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Blix Report Is Key to Outcome at U.N.

The chief weapons inspector may sway the divided Security Council in its decision on the use of military force.

March 07, 2003|Bob Drogin | Times Staff Writer

UNITED NATIONS — Hans Blix, chief U.N. weapons inspector, was a busy man Thursday, if his datebook was any indication.

Jack Straw, Britain's foreign secretary, stopped by Blix's 31st-floor corner office to chat. So did several Arab foreign ministers. John Wolf, the U.S. undersecretary of State who oversees nonproliferation issues, came by. So did a Canadian delegation.

On Wednesday, Blix juggled phone calls from U.N. Secretary-General Kofi Annan; Condoleezza Rice, President Bush's national security advisor; and Mohammed Douri, Iraq's ambassador. He has met diplomats in recent days from at least seven other countries and was too busy to see visitors from three more. He has had lunch with John D. Negroponte, the U.S. ambassador, at a nearby Basque restaurant.

Blix's popularity is no surprise. He will deliver a critical report today to the bitterly divided Security Council on Iraq's compliance with U.N. disarmament demands. His words -- even his tone -- may well determine whether the Bush administration can win the nine council votes it needs for a resolution to authorize a war against Saddam Hussein's regime.

Blix says he isn't swayed by all the diplomatic courting, cajoling and arm-twisting. Blix said he reports only facts and doesn't tailor his reports to please either those who are willing to go to war or those who aren't. "I am not going to make political judgments," Blix told reporters here Wednesday. "I can see some people are irritated by that."

But war against Iraq would mean "serious failure" for the U.N. disarmament system, Blix said. And that would mean failure for Blix, who has devoted the last two decades to using peaceful means to reduce the world's arsenal of weapons of mass destruction.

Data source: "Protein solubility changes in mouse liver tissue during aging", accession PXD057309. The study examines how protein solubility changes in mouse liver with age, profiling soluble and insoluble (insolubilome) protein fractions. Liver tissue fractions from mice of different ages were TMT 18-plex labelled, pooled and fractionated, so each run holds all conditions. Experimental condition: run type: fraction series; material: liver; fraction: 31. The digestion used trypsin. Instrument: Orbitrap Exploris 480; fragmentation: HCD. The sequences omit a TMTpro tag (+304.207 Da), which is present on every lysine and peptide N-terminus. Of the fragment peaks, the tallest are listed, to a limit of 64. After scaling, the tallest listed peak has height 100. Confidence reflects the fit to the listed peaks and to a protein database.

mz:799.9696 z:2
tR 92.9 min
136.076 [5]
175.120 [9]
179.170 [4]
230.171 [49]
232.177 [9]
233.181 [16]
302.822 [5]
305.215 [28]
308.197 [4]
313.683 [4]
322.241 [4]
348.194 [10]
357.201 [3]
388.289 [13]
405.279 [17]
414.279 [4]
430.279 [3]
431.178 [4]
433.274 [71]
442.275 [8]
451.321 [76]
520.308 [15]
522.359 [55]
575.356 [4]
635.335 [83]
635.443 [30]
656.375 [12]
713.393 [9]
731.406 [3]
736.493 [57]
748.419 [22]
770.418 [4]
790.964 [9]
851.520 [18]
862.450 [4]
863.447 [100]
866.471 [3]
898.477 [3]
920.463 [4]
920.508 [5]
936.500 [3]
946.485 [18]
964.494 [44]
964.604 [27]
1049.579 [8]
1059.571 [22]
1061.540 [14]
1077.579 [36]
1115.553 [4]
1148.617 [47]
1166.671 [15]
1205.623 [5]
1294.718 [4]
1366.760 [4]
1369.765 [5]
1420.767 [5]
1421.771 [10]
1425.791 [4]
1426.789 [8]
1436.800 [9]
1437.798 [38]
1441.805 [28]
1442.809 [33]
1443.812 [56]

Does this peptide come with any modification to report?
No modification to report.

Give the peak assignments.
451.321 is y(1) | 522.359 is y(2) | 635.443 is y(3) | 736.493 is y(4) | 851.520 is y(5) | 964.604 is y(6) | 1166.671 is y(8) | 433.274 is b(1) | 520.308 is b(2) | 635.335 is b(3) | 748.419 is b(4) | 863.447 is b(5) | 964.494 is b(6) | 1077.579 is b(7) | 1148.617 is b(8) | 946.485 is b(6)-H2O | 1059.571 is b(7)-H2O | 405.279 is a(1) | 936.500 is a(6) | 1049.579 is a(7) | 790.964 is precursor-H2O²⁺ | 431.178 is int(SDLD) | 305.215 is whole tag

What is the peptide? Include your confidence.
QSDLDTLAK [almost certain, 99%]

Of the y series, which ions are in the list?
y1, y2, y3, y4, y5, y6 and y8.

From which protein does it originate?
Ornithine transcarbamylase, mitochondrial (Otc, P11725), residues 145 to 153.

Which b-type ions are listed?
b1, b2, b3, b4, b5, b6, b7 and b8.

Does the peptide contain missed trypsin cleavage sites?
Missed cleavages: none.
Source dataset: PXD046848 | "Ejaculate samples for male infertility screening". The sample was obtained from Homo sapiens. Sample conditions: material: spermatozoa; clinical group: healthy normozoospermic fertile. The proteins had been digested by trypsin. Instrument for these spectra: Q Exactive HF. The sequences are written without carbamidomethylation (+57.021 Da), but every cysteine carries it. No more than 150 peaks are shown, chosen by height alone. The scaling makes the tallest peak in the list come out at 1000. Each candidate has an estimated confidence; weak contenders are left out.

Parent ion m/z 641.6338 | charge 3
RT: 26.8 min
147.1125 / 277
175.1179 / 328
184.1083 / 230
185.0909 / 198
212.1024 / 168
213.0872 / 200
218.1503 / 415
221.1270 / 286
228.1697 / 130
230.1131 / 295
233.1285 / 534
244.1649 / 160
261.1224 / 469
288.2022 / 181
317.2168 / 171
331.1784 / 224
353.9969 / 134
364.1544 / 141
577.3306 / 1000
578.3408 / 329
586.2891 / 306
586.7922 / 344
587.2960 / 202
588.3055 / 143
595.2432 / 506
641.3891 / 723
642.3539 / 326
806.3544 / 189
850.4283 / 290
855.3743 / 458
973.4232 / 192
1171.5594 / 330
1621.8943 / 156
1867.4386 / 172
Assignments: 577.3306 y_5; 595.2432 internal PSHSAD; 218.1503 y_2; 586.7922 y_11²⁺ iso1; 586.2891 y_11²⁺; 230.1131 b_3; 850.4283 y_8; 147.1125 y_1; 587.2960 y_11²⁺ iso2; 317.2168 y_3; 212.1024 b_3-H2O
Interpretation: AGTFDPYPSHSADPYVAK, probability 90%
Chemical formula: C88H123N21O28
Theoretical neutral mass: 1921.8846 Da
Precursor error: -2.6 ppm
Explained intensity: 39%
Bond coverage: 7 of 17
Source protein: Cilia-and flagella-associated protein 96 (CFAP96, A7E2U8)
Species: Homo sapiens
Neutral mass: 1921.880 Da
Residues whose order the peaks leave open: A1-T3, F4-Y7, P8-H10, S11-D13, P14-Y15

Partly as a result, even some of Blix's longtime supporters are questioning whether the 74-year-old Swedish diplomat has begun shading his comments in an effort to prolong inspections in Iraq and stave off war.

"He's getting into the peace camp," said David Albright, a former U.N. inspector in Iraq and longtime Blix ally. He said Blix has become an "advocate" of extending inspections. "He's begun to undermine his own credibility."

A British diplomat agreed.

"Blix's entire career has been in disarmament," he said. "Of course he wants to see inspections succeed. He wants more time to make them work. But we can't just sit by with crossed fingers, hoping that [the inspectors will] turn up something."

Bush administration officials are sharper in their criticism. They were furious that Blix this week described Iraq's destruction of 28 Al-Samoud 2 missiles as "real disarmament." Blix has ordered Iraq to destroy more than 100 missiles because they violate U.N. requirements.

The Iraqi actions, countered a U.S. official, were "drips in the ocean, not disarmament.... This is a tiny part of a huge arsenal."

Administration officials were also upset when Blix publicly challenged Secretary of State Colin L. Powell's interpretation of satellite photos and other U.S. intelligence after Powell presented the material to the Security Council last month.

U.N. inspectors have been unable to confirm most of Powell's charges, including his claim that Iraqi spies obtain advance notice of searches and secretly move weapons and other materials before inspectors arrive.

"I think Dr. Blix took umbrage at the suggestion that Iraq knows in advance of the inspections," said Ron Cleminson, a Canadian diplomat who serves on the 16-member board that oversees the U.N. Monitoring, Verification and Inspection Commission that Blix heads. "Because the teams themselves don't know in advance."

Powell repeated many of his charges in a speech Wednesday in Washington, adding that new U.S. intelligence shows Iraq is secretly building new ballistic missiles while it publicly destroys others.

That too came as news to Blix. U.S. officials have not given the inspectors specific information to verify that charge, an aide said.

"I believe they're using what we're giving them," a U.S. intelligence official said. "But Saddam is spending a lot of time moving stuff around. And our insights into what he's got and where are not perfect. It's a big country."

Robert J. Einhorn, former head of disarmament at the State Department, said the White House has in effect decided that the inspections are irrelevant, whatever Blix tells the council today.

"The account is closed," Einhorn said. "The administration is not going to give the inspectors new leads. As far as they're concerned, the job is done."

Einhorn said Blix has "done a very, very hard job very skillfully.... Both sides feel he's been balanced to a fault. That is, both sides feel if he were really honest he would lean more to their side, but that he doesn't to appear to be fair to the other. And that's frustrating everybody."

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